"`On appeal, the conclusion of the trial court from the vantage point of the trial bench cannot be disturbed unless there is a clear abuse of discretion.'" Riccio v. Abate, 176 Conn. 415, 417, 407 A.2d 1005 (1979). An appellate court cannot retry the facts of a case or pass upon the credibility of the witnesses. Id., 418. The trial court's refusal to set aside a verdict is entitled to great weight and every reasonable presumption should be given in favor of its correctness. Id., 417. "`If, on the evidence, the jury could reasonably have decided as they did, [the reviewing court] will not find error in the trial court's acceptance of the verdict . . . ." Frankovitch v. Burton, 185 Conn. 14, 15, 440 A.2d 254 (1981). "`However, it is the court's duty to set aside the verdict when it finds that "it does manifest injustice, and is . . . palpably against the evidence. . . ." State v. Chin Lung, 106 Conn. 701, 704, 139 A. 91 (1927).'" Zarrelli v. Barnum Festival Society, Inc., 6 Conn. App. 322, 327, 505 A.2d 25, cert. denied, 200 Conn. 801, 509 A.2d 516 (1986). In determining whether a verdict does such injustice, "the only practical test is whether the total damages awarded fall somewhere within the necessarily uncertain limits of fair and reasonable compensation in the particular case, or whether the verdict so shocks the sense of justice as to compel the conclusion that the jury were influenced by partiality, prejudice, mistake or corruption." Briggs v. Becker, 101 Conn. 62, 66-67, 124 A. 826 (1924); Sepe v. Deemy, 9 Conn. App. 524, 528, 520 A.2d 237 (1987). A direct showing of partiality, prejudice, mistake or corruption is not required. "`[I]f the amount awarded "shocks the sense of justice" as to what is reasonable, then the inferred conclusion is that the jury was misguided in reaching its decision. . . .'" Sepe v. Deemy, supra, 528-29.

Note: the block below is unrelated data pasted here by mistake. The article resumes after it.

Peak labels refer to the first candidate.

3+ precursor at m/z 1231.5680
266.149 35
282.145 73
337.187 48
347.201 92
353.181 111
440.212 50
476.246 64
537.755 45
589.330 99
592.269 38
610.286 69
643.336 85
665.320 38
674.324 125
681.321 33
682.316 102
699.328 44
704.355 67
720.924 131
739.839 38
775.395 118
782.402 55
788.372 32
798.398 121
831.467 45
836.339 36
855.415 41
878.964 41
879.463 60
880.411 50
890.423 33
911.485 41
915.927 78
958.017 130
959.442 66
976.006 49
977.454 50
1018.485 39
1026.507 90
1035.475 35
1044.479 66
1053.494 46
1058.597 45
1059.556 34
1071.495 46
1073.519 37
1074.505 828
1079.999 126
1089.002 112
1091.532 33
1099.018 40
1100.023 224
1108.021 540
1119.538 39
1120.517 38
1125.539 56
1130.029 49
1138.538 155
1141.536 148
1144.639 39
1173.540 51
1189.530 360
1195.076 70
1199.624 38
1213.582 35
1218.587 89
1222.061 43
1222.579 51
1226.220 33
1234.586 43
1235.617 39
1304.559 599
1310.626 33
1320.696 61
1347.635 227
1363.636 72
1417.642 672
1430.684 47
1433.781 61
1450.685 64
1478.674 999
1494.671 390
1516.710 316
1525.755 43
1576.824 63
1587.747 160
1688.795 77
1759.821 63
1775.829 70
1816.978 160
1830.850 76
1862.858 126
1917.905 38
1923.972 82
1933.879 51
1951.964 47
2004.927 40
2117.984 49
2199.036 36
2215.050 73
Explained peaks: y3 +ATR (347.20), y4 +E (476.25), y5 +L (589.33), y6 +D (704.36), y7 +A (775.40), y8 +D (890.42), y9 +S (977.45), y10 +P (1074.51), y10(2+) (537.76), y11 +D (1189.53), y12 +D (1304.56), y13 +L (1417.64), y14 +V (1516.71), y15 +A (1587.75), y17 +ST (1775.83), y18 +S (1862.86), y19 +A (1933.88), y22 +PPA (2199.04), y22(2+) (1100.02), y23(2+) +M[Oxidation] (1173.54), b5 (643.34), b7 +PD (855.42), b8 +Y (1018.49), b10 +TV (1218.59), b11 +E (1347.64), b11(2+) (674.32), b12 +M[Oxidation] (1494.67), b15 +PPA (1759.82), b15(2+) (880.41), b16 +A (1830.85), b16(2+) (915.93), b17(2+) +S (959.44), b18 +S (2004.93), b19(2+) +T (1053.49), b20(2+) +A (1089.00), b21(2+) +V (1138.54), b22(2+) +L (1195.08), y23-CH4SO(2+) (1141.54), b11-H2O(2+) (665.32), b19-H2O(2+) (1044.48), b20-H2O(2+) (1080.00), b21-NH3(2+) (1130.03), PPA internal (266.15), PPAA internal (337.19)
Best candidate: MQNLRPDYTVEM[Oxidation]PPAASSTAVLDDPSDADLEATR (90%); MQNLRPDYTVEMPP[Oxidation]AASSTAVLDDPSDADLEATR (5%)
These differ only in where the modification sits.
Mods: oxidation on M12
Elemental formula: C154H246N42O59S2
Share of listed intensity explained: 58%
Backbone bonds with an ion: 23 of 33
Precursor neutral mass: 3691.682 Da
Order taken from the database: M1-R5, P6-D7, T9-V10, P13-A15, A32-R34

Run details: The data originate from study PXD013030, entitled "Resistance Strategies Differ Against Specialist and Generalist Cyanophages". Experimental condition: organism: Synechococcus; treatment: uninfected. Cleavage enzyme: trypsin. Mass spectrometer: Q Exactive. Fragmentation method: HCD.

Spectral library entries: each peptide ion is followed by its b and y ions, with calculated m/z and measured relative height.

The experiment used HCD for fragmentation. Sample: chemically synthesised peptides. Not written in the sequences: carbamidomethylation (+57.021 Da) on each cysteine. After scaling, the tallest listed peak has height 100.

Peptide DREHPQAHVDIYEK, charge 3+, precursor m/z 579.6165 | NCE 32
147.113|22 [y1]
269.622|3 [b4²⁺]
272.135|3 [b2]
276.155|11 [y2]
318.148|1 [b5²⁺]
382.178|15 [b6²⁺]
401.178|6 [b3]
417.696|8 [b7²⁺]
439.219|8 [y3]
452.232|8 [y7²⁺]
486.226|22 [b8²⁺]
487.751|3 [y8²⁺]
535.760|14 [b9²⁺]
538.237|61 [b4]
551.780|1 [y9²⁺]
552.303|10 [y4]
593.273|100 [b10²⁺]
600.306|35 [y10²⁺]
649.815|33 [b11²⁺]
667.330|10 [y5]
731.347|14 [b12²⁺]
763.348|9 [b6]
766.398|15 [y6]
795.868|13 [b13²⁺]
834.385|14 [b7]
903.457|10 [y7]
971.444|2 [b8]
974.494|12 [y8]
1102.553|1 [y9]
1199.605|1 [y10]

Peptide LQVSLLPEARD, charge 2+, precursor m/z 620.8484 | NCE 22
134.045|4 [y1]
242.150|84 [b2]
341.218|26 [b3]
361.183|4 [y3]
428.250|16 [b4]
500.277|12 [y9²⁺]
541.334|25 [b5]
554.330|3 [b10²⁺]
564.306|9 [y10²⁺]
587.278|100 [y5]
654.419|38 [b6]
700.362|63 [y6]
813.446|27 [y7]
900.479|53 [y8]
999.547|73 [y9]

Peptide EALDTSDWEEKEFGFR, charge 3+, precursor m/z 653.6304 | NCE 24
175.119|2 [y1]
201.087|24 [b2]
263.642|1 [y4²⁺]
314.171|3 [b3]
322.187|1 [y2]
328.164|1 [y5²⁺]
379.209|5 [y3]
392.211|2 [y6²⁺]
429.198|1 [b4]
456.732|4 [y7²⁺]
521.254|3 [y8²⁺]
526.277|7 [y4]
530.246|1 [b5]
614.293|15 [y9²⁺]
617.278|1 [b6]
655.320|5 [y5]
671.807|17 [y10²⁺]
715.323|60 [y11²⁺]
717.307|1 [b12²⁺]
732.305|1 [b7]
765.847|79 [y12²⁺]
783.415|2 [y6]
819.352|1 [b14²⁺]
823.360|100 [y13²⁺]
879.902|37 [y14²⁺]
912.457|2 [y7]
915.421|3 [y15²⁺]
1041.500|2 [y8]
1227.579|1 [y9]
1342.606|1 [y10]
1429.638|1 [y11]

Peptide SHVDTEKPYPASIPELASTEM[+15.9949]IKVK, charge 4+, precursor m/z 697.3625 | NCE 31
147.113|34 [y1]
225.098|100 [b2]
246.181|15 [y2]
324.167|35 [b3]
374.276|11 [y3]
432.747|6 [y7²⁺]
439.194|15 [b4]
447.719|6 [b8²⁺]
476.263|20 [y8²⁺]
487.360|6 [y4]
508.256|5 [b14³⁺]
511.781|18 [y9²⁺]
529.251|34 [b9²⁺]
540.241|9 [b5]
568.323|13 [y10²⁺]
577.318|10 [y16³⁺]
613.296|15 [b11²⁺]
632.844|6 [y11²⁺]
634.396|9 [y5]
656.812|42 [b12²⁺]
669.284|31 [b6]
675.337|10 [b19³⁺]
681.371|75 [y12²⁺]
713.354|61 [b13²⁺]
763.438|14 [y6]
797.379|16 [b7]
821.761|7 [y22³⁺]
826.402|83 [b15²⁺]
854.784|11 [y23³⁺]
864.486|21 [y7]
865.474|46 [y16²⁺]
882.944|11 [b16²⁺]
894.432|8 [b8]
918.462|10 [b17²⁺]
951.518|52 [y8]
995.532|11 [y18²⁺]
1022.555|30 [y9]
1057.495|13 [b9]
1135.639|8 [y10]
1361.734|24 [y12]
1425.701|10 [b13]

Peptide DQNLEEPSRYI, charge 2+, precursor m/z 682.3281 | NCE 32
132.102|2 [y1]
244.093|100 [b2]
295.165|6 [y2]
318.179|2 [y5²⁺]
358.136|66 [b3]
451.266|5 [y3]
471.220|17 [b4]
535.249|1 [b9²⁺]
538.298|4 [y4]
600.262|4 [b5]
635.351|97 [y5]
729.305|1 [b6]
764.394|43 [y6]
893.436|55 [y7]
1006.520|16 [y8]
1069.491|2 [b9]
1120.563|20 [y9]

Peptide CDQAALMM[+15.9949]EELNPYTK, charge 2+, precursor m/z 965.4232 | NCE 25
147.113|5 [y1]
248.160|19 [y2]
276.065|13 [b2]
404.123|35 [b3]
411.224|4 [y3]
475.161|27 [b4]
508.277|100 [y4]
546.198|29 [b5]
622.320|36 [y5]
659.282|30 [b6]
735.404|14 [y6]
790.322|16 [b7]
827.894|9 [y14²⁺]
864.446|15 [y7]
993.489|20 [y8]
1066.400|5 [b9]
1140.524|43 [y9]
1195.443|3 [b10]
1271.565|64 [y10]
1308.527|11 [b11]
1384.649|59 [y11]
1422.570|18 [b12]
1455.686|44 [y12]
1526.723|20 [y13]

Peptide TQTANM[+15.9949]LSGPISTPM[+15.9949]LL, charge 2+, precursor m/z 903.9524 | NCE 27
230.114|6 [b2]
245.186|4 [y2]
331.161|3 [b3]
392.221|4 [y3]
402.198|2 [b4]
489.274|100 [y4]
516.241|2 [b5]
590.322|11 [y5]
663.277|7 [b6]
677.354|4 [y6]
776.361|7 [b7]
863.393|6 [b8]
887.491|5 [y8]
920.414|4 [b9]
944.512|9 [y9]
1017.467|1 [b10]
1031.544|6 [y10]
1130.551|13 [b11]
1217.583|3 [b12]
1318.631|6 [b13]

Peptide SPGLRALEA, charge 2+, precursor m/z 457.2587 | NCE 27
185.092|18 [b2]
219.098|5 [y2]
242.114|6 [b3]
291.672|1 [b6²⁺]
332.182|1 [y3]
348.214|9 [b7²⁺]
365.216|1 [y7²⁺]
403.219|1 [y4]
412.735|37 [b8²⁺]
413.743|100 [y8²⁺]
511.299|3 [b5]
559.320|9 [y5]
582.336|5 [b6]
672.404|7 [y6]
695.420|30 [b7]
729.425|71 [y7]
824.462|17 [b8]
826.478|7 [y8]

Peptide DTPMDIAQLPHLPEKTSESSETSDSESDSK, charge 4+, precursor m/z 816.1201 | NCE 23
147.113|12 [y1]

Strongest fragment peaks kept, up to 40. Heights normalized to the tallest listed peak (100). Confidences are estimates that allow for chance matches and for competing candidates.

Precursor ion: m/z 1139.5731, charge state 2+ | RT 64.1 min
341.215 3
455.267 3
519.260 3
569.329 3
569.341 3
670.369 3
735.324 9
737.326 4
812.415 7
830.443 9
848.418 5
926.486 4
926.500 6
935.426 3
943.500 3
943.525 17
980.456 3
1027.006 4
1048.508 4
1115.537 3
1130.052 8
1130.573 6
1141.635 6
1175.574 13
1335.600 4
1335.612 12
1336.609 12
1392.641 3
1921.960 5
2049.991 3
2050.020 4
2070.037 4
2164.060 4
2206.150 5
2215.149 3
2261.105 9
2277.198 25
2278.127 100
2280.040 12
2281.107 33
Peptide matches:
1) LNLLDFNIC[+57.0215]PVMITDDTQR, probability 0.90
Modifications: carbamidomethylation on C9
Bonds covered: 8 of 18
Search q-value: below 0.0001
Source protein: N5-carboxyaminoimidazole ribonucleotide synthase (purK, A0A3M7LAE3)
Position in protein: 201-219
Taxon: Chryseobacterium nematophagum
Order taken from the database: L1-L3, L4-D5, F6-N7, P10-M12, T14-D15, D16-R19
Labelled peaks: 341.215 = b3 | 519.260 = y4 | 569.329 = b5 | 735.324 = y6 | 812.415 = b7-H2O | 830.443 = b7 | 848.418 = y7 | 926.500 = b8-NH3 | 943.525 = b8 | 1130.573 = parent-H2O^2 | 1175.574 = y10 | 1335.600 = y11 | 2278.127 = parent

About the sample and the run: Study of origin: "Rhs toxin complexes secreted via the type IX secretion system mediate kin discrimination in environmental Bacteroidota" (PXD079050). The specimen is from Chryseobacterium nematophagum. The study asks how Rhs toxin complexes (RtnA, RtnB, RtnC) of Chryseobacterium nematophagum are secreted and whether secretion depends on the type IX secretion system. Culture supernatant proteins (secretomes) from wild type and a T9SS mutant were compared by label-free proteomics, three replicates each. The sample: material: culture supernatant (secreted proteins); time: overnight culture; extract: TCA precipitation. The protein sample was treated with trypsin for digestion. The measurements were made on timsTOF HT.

The crucial finding of the trial court was its statement that "[i]t was quite evident that the jury concluded [that] the plaintiff failed to sustain her burden of proof with respect to the injury mechanism and causal relationship between the defendant's negligence and the passenger's death." This finding was rejected by the Appellate Court when it concluded that the jury's verdict for the plaintiff should be upheld, but that a new hearing was required with regard to the plaintiff's claim for damages which was so low as to shock the sense of justice. In our view, however, neither the Appellate Court nor this court is in a position clearly to ascertain from the conflicting jury verdict how the members of the jury found on the underlying issue of liability. The Appellate Court therefore lacked the authority to substitute its finding on liability for that of the trial court.